“Accounting is the Language of Business”
International Tax and Transaction Services Staff
The body of knowledge required of newly licensed CPAs has transformed: today’s professionals must be agile, savvy, and prepared to handle responsibilities that require higher-order skills like critical thinking, problem-solving, and professional judgment. A joint initiative of the National Association of State Boards of Accountancy (NASBA) and the American Institute of Certified Public Accountants (AICPA), CPA Evolution focuses on subject matter that truly reflects the realities of practice and is designed to prepare future licensed professionals to succeed, now and in the future. AICPA member Tyler Lauer is a young accounting professional who started his first full-time position in July 2021, with the international tax and transaction services team at Ernst & Young. Tyler earned his bachelor's and master’s degrees from Michigan State University and passed all four sections of the Uniform CPA Examination (CPA Exam) even before completing his master’s program.
AICPA: What is your perspective on the value of earning the CPA?
Tyler Lauer: [From the time] I learned about the fundamentals of what it meant to be a CPA, I knew I wanted to use my degrees from Michigan State to help me become a CPA. One of the most valuable aspects of being a CPA is the global prestige and recognition. Taking the CPA Exam and earning the required working hours are daunting tasks, but the knowledge you learn from the process is an excellent foundation to excel in the business world. Not only can becoming a CPA help your career as an accountant, but taking the skills you learn from becoming a CPA will help in all different aspects of business. The process of becoming a CPA is a tremendous step anyone can take to enhance their skills and gain an understanding of how accounting is at the center of all the business functions.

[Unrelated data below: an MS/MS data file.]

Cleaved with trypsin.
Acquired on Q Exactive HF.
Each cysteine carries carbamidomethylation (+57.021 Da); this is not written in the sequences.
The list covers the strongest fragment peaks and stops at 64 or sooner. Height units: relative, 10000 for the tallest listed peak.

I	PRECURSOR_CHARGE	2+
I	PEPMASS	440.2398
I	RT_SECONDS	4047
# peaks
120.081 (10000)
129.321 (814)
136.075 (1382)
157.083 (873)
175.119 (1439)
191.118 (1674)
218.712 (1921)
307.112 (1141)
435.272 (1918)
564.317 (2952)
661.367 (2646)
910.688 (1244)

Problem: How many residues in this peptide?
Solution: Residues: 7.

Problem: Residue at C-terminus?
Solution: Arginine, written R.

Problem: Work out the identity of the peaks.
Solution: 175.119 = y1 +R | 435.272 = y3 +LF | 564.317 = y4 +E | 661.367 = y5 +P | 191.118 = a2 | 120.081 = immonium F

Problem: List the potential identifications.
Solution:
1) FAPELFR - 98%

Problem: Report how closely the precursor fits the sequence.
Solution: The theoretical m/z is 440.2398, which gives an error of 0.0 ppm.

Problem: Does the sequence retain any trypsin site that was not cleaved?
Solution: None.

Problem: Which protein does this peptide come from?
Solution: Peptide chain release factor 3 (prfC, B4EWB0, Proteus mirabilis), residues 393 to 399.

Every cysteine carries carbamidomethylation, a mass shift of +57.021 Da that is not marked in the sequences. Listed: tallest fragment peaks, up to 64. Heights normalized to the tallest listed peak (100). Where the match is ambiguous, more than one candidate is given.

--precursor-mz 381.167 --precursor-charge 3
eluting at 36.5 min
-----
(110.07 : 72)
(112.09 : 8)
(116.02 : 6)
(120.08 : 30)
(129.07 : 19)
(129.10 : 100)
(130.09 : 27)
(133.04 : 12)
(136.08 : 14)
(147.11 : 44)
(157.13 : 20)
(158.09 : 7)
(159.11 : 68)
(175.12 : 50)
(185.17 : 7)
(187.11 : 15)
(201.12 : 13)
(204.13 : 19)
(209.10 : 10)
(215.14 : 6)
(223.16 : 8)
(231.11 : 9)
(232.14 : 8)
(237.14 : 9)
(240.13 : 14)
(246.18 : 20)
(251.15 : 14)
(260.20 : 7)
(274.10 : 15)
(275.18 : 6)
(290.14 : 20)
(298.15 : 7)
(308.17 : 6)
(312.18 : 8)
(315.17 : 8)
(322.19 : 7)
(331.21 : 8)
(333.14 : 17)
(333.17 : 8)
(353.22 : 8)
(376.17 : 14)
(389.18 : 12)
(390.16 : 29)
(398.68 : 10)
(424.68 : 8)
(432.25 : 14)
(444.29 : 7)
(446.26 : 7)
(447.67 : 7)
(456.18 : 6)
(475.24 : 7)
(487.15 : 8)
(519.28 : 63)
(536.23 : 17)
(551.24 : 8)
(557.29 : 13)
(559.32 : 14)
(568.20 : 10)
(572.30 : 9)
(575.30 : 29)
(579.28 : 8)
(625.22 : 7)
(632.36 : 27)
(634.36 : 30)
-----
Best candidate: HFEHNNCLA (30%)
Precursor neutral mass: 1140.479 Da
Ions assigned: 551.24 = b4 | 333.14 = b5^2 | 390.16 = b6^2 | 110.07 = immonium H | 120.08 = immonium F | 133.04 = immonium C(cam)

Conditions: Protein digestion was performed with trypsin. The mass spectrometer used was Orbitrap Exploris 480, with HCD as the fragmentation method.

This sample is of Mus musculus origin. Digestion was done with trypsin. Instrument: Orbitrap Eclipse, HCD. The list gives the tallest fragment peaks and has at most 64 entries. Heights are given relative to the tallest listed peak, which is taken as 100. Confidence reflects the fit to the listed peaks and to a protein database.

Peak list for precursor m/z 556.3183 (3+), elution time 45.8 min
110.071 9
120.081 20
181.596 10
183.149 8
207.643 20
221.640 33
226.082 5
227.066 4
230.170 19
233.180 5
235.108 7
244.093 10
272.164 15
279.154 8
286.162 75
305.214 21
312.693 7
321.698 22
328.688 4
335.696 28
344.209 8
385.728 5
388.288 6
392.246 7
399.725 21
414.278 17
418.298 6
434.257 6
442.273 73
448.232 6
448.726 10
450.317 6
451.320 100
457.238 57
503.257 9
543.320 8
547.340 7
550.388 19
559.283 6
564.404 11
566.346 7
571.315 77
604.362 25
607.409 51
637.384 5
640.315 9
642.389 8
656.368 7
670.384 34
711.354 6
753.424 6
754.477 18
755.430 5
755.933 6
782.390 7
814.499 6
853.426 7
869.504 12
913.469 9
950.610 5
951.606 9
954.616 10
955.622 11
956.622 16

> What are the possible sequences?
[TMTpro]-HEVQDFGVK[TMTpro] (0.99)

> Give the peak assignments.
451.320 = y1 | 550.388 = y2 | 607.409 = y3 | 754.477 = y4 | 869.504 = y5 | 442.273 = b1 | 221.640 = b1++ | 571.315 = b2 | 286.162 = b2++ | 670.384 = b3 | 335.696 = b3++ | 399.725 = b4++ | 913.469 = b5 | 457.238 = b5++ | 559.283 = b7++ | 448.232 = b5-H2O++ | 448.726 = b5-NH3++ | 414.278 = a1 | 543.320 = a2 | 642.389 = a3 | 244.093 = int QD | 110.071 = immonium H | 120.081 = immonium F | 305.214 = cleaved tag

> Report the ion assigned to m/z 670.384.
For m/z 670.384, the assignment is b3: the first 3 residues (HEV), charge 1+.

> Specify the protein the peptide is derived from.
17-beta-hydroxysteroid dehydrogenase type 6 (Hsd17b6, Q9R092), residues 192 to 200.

AICPA: Would you recommend other students/future professionals pursue CPA licensure, and why?
TL: The business world is changing dramatically with increased technology reliance and remote working becoming the norm. As a result, the CPA Exam is evolving through CPA Evolution, which helps prepare future CPAs to face challenges during this transition period. Becoming a CPA in the next several years will put you on the cutting edge of a revolutionized business world. I strongly recommend students and future professionals pursue CPA licensure. Not only is the CPA content important to accountants and the future of the profession, but the intangible skills that I learned through my study process are tremendous. For example, I learned valuable skills like time management, detailed scheduling techniques, and the determination to achieve a difficult goal. Anyone who pursues CPA licensure will be strongly encouraged to learn these skills to succeed, not just accountants – it would be beneficial for anyone in the business world to consider becoming a CPA.
AICPA: In college, when you started taking accounting courses, did your program meet your expectations?